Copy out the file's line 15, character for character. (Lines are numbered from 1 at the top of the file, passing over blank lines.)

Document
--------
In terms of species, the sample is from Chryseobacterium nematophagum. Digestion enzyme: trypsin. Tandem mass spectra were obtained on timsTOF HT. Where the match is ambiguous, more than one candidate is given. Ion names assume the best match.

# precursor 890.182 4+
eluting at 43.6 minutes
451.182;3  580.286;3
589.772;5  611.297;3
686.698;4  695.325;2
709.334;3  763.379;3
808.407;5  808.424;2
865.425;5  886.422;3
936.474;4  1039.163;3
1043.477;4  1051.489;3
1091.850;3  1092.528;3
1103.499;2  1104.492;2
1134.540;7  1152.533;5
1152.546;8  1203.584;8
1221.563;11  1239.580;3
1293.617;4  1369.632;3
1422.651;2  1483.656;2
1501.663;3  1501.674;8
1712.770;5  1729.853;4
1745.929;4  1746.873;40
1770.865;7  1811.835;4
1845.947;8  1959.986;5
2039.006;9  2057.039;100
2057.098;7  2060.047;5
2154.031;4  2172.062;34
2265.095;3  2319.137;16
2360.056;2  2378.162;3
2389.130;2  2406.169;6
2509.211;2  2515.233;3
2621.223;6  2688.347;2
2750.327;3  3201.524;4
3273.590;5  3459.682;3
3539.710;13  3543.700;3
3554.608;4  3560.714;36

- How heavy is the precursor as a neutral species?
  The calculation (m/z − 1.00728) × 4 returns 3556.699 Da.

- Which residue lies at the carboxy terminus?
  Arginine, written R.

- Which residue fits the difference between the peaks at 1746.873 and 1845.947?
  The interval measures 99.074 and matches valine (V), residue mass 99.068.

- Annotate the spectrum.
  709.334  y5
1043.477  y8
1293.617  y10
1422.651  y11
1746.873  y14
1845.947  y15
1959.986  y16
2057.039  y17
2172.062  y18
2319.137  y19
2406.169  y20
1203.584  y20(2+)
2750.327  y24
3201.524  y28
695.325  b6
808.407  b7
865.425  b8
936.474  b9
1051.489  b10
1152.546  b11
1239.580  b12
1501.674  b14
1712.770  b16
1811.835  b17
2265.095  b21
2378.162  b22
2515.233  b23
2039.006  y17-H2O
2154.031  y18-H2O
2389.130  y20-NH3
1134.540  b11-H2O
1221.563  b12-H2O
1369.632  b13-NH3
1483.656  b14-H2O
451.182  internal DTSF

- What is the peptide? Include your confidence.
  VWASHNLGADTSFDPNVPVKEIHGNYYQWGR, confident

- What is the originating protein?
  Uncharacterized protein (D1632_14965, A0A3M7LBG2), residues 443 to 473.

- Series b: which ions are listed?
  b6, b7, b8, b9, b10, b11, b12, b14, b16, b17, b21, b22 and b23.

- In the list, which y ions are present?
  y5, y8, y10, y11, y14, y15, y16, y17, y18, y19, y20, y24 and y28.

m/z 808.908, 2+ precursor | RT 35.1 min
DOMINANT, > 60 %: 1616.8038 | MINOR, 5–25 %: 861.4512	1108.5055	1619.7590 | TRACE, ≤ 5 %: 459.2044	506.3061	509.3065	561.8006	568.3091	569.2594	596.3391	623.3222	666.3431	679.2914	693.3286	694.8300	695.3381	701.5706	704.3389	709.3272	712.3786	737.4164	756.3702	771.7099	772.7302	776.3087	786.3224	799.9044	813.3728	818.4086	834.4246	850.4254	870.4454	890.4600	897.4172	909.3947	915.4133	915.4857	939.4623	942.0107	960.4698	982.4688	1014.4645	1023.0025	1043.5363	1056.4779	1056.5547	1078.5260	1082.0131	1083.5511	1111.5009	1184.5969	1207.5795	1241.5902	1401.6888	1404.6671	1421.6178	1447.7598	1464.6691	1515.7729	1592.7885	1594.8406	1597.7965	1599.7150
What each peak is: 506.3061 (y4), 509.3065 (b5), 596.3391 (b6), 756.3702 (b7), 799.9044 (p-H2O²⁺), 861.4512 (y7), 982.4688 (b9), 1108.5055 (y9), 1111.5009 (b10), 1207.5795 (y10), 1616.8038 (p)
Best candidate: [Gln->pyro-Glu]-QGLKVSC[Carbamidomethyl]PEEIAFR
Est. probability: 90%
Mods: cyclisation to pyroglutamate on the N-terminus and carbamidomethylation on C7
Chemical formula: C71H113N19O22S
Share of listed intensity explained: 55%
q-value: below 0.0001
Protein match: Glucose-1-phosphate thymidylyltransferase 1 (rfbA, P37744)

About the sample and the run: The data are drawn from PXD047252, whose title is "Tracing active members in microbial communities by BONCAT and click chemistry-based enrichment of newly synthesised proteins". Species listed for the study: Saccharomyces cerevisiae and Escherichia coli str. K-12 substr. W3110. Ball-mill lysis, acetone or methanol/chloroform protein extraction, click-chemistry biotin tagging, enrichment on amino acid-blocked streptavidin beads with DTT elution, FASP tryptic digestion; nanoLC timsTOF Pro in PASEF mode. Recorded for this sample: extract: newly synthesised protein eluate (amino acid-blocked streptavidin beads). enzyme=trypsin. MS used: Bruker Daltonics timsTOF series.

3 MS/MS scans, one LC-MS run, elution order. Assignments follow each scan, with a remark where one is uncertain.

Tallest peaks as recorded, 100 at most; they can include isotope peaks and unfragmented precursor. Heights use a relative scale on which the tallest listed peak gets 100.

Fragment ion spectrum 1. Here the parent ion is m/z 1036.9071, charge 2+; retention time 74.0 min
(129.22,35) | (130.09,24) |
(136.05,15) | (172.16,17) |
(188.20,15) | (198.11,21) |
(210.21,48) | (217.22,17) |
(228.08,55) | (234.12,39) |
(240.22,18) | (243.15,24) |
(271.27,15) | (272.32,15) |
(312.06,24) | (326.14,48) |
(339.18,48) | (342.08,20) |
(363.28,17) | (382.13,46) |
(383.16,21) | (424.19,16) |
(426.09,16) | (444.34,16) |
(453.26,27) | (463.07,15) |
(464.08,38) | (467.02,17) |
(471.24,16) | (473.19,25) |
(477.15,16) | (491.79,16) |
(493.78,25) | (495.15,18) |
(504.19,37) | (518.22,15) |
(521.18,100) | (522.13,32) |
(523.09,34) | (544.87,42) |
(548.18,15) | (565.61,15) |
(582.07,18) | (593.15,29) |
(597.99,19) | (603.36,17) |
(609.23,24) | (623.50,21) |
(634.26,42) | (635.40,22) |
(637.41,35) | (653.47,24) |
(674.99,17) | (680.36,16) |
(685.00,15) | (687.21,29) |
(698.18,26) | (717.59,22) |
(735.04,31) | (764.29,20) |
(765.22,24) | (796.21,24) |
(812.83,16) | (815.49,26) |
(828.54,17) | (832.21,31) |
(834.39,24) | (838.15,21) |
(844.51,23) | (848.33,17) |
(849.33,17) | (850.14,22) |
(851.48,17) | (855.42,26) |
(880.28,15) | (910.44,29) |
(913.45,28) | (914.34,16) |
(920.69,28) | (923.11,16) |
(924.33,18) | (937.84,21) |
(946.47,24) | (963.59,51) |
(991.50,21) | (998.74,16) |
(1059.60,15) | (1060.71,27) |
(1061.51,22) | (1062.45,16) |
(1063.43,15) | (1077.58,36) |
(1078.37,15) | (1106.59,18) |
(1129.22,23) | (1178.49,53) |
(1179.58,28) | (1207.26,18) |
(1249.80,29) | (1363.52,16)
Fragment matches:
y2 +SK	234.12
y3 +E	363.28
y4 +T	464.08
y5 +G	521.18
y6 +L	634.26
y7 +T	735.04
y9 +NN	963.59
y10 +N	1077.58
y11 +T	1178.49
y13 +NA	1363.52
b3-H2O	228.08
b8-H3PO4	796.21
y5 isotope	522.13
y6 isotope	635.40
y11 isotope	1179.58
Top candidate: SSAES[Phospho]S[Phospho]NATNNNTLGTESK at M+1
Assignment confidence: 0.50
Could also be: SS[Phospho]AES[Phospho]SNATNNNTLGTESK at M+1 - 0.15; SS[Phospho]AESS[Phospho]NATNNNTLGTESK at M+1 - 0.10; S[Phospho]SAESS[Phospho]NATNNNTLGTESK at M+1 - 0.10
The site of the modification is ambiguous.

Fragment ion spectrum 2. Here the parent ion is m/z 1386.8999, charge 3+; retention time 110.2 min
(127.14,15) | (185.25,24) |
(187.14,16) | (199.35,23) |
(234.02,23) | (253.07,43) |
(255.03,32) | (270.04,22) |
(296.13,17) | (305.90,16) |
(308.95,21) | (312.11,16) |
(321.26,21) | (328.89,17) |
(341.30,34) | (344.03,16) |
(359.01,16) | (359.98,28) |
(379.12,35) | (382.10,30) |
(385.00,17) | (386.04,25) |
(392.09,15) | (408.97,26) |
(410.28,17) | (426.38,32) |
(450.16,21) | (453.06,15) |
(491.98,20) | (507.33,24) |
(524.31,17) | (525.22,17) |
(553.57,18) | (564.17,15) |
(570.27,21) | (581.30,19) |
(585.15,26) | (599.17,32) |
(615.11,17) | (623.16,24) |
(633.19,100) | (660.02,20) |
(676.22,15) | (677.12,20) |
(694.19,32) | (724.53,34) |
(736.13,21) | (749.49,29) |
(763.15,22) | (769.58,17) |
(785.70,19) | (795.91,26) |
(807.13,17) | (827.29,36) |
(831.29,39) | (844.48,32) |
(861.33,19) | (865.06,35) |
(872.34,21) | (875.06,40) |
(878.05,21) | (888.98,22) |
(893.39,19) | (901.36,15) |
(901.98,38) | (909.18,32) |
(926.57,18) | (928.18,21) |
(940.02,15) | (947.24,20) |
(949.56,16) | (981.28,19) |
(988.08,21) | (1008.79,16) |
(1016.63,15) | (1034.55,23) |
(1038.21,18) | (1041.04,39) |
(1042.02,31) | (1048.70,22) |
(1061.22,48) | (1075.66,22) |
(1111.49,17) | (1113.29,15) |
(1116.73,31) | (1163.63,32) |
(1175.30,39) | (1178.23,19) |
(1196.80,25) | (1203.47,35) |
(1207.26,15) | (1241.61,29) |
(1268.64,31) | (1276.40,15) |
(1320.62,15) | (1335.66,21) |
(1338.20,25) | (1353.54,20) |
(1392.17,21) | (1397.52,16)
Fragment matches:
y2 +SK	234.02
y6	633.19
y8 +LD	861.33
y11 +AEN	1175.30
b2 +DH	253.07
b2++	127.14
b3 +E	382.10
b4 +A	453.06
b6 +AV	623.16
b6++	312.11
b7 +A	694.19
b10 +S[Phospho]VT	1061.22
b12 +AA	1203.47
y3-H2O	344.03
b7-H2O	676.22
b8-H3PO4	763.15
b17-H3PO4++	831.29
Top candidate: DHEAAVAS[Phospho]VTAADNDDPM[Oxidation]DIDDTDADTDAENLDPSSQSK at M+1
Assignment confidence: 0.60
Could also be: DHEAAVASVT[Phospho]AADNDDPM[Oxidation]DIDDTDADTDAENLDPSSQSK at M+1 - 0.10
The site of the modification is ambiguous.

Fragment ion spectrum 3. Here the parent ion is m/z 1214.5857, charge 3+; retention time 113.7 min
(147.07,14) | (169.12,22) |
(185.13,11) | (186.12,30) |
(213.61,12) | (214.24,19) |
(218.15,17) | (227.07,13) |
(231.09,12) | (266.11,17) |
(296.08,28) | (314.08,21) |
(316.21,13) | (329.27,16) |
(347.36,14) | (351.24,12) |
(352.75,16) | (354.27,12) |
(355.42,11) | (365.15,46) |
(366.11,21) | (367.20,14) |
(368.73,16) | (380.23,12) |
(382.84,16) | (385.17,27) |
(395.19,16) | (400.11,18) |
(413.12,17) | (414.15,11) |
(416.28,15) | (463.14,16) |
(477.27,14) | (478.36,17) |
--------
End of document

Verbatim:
1152.546;8  1203.584;8